3) These type of shows seem to survive better on HBO or cable...why is that? Alcatraz, Awake, and Flashback certainly don't need sex/nudity/language to warrant being on HBO.
4) Am I the only one out there who gets tired of getting hooked/hoodwinked on these series.

Would love to hear others thoughts on this...maybe there is a writer from Alcatraz who reads your column? I can hope anyway.
Thanks,
Scott

clm said...

Chipping in (related to ScottUSF's question 1): Criminal Minds Suspect Behavior ended with a cliffhanger last year, it would be easy to resolve that in the main Criminal Minds, but they didn't - any guesses why? I assume the story after a cliffhanger is written before they start filming episode 1 of a 2-part episode?

Rupe said...

Baseball question: when we join you & Rick in Boston tonight, are you guys buying the beer & chicken?

Johnny Walker said...

The crazy thing is that, from what little I know about the industry, they won't even give these newbies a chance to find their feet. Poor ratings in the first two weeks? Buh-bye!

mp said...

Hi, Ken. I've got a question. I caught a bit of the M*A*S*H movie on HBO last week and it made me wonder about writing on a show that adapted from a movie. (I know it was already running for a few seasons before you joined, but I am hoping you may be able to provide some insight.)

Before the show had time to set a new identity, how did the showrunners instruct the staff writers to regard the movie?

Thomas said...

I actually like turbulence. I rate shows that try to tell a unique story, or do things differently. Anything pushing the envelope appeals to me, and I am happier with a TV industry where the creative forces are forever shifting rather than stagnant for too long.

That is not to say I dislike shows written by experienced writers. I am only saying I like shows that do not fall into the same tracks as those before it. If a turbulent industry is more conducive to that, then let us have turbulence.

Dan Roth said...

Just a quick note to let you know I listened to the Tiger-Mariner game the other night on my Ipad and really enjoyed your broadcast. Not a lot of play by play guys could work Roy Rogers into the conversation so seemlessly. I suppose one of the things that makes radio broadcasts fun is the sense that you come to know the announcers. Having read the blog site enhanced that feeling for me. Nice job.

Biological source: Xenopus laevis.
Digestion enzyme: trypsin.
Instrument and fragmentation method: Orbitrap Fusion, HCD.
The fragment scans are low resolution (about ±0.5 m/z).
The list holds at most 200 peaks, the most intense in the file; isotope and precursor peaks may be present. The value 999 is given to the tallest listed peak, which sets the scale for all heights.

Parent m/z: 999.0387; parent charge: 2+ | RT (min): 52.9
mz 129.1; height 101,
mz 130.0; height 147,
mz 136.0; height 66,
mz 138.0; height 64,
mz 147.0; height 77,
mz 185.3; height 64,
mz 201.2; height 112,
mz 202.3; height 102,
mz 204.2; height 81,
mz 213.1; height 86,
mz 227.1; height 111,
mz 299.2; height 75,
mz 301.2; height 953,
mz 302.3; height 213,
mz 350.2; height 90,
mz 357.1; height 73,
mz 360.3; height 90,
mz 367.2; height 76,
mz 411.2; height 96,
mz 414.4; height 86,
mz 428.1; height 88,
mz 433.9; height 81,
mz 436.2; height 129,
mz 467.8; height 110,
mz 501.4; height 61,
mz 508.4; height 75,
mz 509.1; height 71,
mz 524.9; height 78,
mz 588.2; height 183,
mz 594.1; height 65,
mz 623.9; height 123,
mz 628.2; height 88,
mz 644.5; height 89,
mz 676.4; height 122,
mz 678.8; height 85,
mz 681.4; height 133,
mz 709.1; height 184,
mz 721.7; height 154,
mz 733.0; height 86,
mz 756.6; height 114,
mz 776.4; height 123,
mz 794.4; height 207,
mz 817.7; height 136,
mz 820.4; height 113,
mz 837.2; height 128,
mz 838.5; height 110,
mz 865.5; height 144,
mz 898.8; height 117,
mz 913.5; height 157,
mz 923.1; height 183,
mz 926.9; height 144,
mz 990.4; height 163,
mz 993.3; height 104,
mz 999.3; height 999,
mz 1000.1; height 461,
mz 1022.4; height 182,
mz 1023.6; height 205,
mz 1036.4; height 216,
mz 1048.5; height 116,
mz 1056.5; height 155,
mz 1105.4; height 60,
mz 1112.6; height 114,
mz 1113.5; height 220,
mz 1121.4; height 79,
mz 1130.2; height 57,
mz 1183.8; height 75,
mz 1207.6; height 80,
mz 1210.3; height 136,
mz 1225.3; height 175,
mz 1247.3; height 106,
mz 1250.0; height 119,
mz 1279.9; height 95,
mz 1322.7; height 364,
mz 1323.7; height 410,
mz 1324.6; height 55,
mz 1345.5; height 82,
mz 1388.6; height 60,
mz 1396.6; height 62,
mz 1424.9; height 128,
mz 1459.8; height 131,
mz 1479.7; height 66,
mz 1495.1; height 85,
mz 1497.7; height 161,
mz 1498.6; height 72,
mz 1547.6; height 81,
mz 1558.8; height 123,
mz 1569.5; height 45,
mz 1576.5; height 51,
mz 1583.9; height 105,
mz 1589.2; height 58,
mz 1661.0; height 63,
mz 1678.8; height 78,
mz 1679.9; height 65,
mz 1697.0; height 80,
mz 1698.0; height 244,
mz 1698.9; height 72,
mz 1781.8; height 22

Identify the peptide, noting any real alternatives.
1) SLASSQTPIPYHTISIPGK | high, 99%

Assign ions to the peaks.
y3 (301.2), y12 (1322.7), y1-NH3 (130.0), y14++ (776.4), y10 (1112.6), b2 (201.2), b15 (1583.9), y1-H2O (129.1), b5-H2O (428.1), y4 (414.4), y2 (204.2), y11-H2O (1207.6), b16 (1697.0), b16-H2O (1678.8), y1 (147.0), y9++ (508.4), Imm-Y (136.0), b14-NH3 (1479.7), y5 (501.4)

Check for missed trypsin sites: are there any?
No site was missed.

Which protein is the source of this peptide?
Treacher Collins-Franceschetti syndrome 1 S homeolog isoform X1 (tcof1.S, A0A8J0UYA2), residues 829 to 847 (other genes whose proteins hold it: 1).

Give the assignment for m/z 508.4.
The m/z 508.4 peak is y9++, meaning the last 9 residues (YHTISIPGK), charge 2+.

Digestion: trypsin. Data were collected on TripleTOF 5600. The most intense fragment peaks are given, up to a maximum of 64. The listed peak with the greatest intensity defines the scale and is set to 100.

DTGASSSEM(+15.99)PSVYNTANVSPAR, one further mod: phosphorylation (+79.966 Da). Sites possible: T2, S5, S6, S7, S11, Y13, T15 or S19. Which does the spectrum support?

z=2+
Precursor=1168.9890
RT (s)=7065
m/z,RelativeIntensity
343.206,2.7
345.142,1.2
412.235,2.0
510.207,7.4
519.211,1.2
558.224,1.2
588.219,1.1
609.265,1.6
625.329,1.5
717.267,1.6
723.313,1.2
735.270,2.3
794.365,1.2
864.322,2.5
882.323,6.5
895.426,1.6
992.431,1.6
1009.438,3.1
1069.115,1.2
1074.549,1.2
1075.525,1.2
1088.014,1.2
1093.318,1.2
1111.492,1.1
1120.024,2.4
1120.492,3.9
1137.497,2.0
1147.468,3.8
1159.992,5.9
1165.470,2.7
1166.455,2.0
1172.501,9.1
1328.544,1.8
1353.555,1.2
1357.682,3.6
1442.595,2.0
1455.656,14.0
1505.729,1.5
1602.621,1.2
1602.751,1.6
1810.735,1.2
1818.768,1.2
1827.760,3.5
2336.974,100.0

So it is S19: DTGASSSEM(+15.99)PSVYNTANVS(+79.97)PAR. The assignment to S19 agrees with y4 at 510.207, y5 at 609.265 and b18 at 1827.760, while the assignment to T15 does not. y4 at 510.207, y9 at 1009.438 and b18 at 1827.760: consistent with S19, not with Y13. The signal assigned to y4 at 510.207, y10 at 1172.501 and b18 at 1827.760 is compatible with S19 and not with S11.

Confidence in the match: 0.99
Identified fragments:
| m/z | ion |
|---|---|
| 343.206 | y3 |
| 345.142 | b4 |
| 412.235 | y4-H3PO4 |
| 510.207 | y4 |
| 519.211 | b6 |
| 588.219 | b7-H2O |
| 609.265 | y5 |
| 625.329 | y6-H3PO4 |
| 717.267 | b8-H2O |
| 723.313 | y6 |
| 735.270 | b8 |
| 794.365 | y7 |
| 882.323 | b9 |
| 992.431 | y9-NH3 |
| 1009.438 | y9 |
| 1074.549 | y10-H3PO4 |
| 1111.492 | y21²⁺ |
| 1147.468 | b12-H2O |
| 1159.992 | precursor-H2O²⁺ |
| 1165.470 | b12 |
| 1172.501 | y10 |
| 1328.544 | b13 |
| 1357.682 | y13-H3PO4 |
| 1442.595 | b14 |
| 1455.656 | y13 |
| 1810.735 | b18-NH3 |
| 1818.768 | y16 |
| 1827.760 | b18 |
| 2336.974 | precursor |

Barry Traylor said...

Perhaps the networks think these people will be so grateful they will work cheap.

Soul Sucker said...

Hey Johnny Walker-
The thing that kills me is that for every 10 decent cancelled shows that just need a chance to build up an audience, there's a "Whitney", which gets renewed.
Hey Ken, how does one ink a blood oath with Satan in showbiz? I find that I don't have a strong attachment to my mortal soul and, frankly, I love hot, dry climates. Do you have any insight as to when Whitney Cummings will be serving her sentence in Hell?

cadavra said...

After cancelling HARRY'S LAW, NBC is pretty much dead to me. Outside of SMASH, there's now hardly anything left that doesn't insult my intelligence, and few of the new shows look promising--though I'll give the Anne Heche and Jenna Elfman shows a try, simply because I love Anne Heche and Jenna Elfman.

D. McEwan said...

Now Cadavra, I told you two weeks ago that HARRY'S LAW was probably doomed, and you told me not to count it out just yet. Can I count it out now? I'm sorry to see it go. I watched every episode and enjoyed them, but another quirky lawyer show will be along shortly. There's always another one.

Smash doesn't insult your intelligence? Really? I've been watching it, partly to be amazed each week at how it regularly, 5 or 6 times an hour, insults my intelligence, always finding new ways to do so, and you're every bit as intelligent as I am.

Now the renewal of Whitney is a true mystery. Has she taken NBC execs' families hostage?

"ScottUSF said...
Am I the only one out there who gets tired of getting hooked/hoodwinked on these series[?]"